Sweet Acre Farm 2015 CSA is now accepting members

 

spinach harvest

 

We’d love to have you join us!

 

 

Once again for the 2015 growing season, we will be offering CSA membership to our market customers who shop with us at the Storrs and West End of Hartford farmers markets. The share is customizable to any amount above $100. The bonus amount added to your share is as follows:

$100-$199 – 5%IMG_1345

$200-$399 – 10%

$400 and above – 12.5%

Our CSA is fully market-based, meaning that there are no boxes or required pick-ups. You shop at our market stand for what you like, when you can. Shares may be spent on vegetables, eggs, and flowers.

We will keep track of your purchases as you make them, and it is your responsibility to spend your entire share during the market season (May through November). It’s like having a debit account for our farm stand!

Open enrollment continues through, March 1, 2015.

PLEASE NOTE: This is a separate offering from the Bartlett Brook Valley CSA at the Capital.

Email jonathan@sweetacrefarm.com or charlotte@sweetacrefarm.com with any questions.

IMG_1465SAF Cut greens

Waiting for Spring

Snowy sunset

Spring is hard to imagine from this white and blanketed vantage. This morning I have been perusing photos of last season, peering closely at a shot of the greenhouse to catch a whiff of that earthy smell particular to its indoor/outdoor environment. Or noticing the casual strength of my tanned arm holding a bouquet of summer flowers for market, muscles that have since relaxed into a less rigorous winter routine.

This winter, in addition to end-of-the-year bookkeeping, next season’s crop-planning, and seed orders, we have chipped away at renovating more of our new house, only half of which is currently inhabitable. Since the snow cover is heavy and has been for months, the only consistent outdoor tasks are the animal chores twice a day. No one is ever enthusiastic about animal chores in the winter (frozen water buckets, slipping on ice carrying bags of grain, how long it takes to stick to the shoveled paths, instead of walking directly from one place to another).  But it seems that I am always glad I was forced out into the cold once I’m there, where the gray day seems a little brighter than it did looking out the window, where the stars that I hadn’t checked on in many nights are still there, brighter than ever, where the animals (as tired of this weather as I am) are glad to see me.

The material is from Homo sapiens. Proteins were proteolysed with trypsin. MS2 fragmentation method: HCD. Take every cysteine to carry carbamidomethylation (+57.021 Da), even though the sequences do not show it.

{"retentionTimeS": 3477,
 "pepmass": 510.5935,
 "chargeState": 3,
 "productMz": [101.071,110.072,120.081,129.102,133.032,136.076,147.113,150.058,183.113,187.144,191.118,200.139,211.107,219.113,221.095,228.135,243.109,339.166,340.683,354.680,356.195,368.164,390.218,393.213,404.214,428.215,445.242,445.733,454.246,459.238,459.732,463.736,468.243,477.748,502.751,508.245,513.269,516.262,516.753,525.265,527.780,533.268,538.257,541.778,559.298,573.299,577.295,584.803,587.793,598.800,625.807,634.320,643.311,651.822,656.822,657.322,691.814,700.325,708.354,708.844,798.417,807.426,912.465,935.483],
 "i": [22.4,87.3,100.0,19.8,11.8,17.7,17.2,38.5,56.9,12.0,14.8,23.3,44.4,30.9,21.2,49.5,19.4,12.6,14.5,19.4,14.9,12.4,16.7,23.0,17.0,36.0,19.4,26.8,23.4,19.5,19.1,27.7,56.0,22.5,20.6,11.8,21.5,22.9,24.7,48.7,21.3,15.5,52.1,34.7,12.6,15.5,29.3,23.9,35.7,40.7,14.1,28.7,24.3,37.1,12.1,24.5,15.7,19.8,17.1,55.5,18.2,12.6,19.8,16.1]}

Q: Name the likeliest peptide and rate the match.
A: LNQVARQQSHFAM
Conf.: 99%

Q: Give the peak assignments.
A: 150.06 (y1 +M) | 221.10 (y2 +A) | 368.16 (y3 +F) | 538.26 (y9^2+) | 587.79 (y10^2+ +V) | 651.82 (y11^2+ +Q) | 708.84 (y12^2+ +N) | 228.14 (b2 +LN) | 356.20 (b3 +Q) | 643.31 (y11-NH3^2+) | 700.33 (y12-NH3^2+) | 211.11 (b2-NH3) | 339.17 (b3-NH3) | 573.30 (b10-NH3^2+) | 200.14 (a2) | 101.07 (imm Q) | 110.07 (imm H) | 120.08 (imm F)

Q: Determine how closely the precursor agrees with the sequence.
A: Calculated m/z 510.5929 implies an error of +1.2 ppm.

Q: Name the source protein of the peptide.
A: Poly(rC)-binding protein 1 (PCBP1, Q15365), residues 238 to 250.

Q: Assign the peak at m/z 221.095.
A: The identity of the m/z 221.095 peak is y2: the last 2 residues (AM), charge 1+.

And lately, Spring has begun dropping undeniable hints of her approach: birds are singing! Through the falling snow! They’re flying back and forth from the shed to the Cedar and building a nest in the rafters, eyeing me warily below.  Last night I could still see well enough to collect eggs from the nesting boxes at 5:30pm. The kitchen at our neighbor’s goat dairy is full of boxes of baby goats, just born, and brought inside to keep warm by the wood stove – the older ones (born the day before yesterday), already hopping around playfully.

On a few recent sunny afternoons we have snow-shoed into the woods behind the farm, and out onto the frozen surface of the brook that runs alongside our property. Or pond is also solid, and standing out there in the middle gives me a point of view I hadn’t experienced yet, looking up from this small clearing in the towering pines. And in the stillness of looking up, realizing that there is no sound around me, just quiet trees. These are some of the trees that Jonathan will fell this early Spring to make way for new fence lines and growing areas on the farm. As we stand among them we talk about which direction they can fall without snagging on each other or hitting a shed. The summer work creeps into our winter-time conversation.